Extract from Michael Mitchell's translation

The Dedalus Meyrink Reader edited by Mike Mitchell

The Pilot

Tomorrow is the fortieth anniversary of that day, feast of the Assumption of the Virgin. I was sitting at my desk in my bachelor apartment in Prague. I had just put my farewell letter to my mother in the envelope and picked up the revolver, which lay in front of me, for I intended to set out on the journey across the Styx, to cast away a life that seemed shallow, worthless and with little promise of consolation in the future.

At that moment the ‘Pilot wearing the cloak of invisibility’, as I have since called him, boarded my ship of life and turned the helm. I heard a rustling at the door leading out into the hallway and when I turned round I saw something white being pushed under the door into the room. It was a printed brochure. The fact that I put my revolver down, picked up the brochure and read the title came neither from a feeling of curiosity nor from a secret desire to put off death – my heart was empty.

I read: ‘On Life after Death.’

‘Strange coincidence!’ was the thought that tried to form inside me, but it hardly managed to get the first word onto my lips. Since then I have never believed in coincidence, I believe in the Pilot.

With trembling hand – it had not trembled for a moment before, neither when I wrote the farewell letter to my mother, nor when I picked up the revolver – I lit the lamp, for night had fallen, and read the brochure, which had obviously been delivered by my bookseller's messenger boy, from beginning to end, my pulse racing. It was all about spiritualism, above all describing the experiences the important scientists investigating this area – William Crookes, Professor Zöllner, Professor Fechner and others – had had with the mediums Slade, Eglinstone, Home etc.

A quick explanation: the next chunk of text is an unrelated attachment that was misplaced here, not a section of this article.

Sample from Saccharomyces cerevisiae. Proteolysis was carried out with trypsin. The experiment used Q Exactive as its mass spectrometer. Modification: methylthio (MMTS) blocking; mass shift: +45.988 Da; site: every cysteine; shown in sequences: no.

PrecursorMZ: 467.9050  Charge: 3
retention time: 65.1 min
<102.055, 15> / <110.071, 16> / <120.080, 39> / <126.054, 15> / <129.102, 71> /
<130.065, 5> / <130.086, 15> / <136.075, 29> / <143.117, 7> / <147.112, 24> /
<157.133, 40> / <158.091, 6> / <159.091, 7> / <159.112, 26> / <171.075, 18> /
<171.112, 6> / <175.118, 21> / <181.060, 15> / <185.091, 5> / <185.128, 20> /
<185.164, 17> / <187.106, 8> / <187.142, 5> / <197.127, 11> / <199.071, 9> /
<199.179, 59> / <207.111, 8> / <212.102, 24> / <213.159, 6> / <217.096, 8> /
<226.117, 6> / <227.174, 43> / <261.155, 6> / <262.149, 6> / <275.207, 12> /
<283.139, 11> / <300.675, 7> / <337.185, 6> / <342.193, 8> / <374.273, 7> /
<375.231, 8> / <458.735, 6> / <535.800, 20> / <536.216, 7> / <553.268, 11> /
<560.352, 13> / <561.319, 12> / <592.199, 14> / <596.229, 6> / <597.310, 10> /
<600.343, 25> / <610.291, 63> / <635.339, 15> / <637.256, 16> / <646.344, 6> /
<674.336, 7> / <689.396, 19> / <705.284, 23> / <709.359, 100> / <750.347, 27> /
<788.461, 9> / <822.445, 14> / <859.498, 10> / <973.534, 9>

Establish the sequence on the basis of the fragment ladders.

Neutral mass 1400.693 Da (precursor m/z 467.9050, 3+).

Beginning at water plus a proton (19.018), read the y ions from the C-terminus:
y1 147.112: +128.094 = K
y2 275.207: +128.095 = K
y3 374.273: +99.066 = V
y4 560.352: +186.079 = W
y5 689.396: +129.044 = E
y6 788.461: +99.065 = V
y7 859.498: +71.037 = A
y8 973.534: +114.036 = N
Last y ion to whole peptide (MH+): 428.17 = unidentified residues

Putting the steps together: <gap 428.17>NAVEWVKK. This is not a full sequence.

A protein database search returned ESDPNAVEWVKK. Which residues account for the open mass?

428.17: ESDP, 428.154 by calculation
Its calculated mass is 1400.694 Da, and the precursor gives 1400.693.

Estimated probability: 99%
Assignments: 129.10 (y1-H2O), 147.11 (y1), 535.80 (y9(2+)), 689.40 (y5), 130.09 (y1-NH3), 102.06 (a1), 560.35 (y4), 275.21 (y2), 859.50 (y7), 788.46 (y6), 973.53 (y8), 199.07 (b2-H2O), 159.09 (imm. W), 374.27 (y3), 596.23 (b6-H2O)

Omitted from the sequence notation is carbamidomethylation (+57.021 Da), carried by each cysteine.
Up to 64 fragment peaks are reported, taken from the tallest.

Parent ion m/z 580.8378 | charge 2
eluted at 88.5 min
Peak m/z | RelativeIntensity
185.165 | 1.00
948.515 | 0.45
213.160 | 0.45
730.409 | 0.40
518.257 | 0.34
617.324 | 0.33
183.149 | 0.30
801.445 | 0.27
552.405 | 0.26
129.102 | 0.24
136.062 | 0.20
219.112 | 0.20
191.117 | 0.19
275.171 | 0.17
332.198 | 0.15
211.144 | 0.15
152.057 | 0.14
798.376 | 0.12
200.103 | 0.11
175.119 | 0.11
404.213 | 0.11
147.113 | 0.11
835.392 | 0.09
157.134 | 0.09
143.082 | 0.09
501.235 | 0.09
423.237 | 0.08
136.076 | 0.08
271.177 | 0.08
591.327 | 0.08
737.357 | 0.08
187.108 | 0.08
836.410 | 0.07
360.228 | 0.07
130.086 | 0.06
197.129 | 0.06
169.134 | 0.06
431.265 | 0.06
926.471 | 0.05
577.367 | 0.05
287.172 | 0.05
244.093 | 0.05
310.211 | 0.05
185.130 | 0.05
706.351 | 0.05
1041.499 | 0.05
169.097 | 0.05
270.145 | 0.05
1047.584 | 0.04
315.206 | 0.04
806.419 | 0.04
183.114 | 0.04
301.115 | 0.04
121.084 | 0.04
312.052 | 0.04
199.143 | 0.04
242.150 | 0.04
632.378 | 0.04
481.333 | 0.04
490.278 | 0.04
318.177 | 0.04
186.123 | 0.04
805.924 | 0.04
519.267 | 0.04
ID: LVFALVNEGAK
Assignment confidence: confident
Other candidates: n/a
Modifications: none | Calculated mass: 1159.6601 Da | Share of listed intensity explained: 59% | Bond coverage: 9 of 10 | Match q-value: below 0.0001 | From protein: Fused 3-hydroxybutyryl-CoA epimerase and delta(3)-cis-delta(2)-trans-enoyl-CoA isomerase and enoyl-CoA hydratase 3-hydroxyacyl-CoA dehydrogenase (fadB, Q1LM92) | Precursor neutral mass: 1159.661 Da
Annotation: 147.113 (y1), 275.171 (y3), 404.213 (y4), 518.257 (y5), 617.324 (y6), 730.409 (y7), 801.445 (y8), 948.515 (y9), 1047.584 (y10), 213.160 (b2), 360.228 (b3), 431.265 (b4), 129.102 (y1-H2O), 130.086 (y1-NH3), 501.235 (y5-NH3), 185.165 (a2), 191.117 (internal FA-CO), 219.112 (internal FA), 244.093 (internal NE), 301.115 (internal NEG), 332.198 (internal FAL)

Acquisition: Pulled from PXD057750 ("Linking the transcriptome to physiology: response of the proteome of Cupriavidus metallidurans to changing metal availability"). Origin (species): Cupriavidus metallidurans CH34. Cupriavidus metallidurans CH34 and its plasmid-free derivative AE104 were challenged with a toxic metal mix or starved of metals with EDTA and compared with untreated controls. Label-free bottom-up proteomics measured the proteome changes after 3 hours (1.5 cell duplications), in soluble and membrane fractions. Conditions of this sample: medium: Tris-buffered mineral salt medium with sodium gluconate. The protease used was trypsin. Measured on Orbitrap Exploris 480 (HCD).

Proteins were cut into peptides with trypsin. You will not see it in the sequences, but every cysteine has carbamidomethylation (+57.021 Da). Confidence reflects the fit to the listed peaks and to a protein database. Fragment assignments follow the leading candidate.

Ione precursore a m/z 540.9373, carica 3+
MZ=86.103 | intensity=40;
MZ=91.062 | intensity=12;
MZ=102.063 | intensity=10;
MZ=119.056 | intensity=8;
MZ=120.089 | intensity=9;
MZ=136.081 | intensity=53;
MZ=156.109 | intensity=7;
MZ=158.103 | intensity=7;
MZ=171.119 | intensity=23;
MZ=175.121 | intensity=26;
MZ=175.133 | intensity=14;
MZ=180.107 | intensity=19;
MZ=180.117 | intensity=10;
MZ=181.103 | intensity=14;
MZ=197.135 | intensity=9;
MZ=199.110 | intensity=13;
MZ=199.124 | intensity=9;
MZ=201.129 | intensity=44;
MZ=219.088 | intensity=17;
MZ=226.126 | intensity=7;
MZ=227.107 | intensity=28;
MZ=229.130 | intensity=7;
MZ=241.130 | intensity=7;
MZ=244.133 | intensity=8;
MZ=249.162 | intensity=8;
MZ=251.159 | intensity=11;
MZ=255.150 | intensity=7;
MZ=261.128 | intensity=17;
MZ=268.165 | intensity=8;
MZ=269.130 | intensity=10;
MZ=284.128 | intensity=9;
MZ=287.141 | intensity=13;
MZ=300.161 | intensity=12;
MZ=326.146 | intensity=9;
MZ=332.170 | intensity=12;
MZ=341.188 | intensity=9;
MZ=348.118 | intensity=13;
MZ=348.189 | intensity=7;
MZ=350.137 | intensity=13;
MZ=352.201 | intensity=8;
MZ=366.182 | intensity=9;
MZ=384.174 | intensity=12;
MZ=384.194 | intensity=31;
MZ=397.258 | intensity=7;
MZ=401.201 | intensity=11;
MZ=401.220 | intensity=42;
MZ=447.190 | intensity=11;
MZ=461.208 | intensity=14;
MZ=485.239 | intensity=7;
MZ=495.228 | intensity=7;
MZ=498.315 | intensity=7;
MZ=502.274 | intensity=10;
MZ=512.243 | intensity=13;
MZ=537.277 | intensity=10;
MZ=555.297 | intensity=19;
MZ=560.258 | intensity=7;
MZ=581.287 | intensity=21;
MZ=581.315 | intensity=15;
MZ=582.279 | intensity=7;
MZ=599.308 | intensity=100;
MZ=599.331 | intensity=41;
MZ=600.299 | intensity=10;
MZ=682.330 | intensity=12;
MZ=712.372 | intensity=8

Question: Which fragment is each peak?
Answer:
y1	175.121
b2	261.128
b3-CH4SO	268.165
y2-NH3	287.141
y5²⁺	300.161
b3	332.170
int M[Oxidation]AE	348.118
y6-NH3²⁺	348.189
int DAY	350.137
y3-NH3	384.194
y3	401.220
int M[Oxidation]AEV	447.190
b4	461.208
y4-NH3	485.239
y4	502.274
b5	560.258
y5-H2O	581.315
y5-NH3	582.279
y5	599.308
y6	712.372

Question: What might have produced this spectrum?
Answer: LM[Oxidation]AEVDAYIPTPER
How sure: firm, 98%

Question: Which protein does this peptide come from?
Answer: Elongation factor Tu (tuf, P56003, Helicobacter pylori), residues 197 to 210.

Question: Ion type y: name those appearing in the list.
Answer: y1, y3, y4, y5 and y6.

I sat through the whole night until dawn started to break, with burning thoughts, which until then had been alien to me, going round and round inside my head; could such outstanding scholars as these have been mistaken? Hardly imaginable. But then what strange, incomprehensible laws of nature, flying in the face of all known principles of physics, had been at work?

In that night the ardent desire to see such things with my own eyes, touch them with my own hands, investigate their genuineness and understand the secrets that must lie behind them blazed up inside me to a scorching intensity which has remained with me ever since.

I took the gun – temporarily superfluous to requirement – and locked it in the drawer. I still have it: it has died of rust and the cylinder will not revolve, will never revolve again.

Then I went to bed and slept, a long, deep, dreamless sleep. Dreamless? Dreamless only in the sense that I saw no images or scenes I was involved in. But there are other, more profound experiences in deep sleep than dreaming in forms and figures; it is word and speech coming alive in some curious way when there is no mouth to speak apart from one's own. It is a dialogue in which two separate persons speak and hear, and yet are one and the same. When we wake after such a dialogue, we have always forgotten the words themselves, but in the course of the day their meaning will appear in our consciousness in the form of thoughts that suddenly occur to us, behaving as if they had just emerged from the womb of our brain.

That day I woke with the feeling that someone in the room had just said something out loud; the next moment, however, it became clear to me that it was I myself who had spoken in my sleep and for a fraction of a second I caught my lips murmuring – along with incomprehensible things that sounded as if they were in a foreign language – ‘That is not the way to cross the Styx.’

For many years I was convinced that it was the Pilot who had said that to me and I developed many theories: false, semi-false, three-quarters true, spiritualist, superstitious and religious (the most dangerous of all) theories about who the Pilot might be. It takes a long time, a terribly long time before one realises what powers can disguise themselves as a pilot, it is an agonising journey through swamps full of will-o'-the-wisps.